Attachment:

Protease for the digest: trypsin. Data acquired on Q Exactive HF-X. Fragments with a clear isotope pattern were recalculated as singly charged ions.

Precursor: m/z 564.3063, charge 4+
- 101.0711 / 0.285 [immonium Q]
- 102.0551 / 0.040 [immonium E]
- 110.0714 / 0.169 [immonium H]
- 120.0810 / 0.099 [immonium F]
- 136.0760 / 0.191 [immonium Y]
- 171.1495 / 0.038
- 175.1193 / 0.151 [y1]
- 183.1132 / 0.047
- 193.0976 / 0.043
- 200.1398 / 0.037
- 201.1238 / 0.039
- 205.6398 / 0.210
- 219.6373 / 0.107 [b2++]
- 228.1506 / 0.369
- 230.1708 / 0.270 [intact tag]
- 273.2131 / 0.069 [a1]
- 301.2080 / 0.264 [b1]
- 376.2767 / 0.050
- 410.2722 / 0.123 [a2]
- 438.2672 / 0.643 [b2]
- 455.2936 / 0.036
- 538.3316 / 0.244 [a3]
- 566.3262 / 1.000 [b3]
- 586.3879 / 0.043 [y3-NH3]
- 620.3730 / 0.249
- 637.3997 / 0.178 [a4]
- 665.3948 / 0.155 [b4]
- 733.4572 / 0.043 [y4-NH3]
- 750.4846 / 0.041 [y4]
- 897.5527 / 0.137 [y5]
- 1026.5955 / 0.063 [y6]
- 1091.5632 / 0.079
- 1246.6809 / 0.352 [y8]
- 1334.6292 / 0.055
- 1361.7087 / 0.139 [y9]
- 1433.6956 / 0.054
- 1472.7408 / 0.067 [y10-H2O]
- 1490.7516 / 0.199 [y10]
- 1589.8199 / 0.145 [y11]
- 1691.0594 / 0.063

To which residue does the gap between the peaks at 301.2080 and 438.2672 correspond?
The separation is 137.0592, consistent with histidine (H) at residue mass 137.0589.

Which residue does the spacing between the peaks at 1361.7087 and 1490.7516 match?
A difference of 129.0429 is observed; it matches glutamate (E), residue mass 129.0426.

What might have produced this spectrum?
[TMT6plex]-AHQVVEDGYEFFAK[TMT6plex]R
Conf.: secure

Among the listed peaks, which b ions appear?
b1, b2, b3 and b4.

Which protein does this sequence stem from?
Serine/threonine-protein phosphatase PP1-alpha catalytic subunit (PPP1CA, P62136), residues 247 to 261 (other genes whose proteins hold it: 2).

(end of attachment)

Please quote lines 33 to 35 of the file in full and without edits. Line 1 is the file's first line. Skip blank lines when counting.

- 1026.5955 / 0.063 [y6]
- 1091.5632 / 0.079
- 1246.6809 / 0.352 [y8]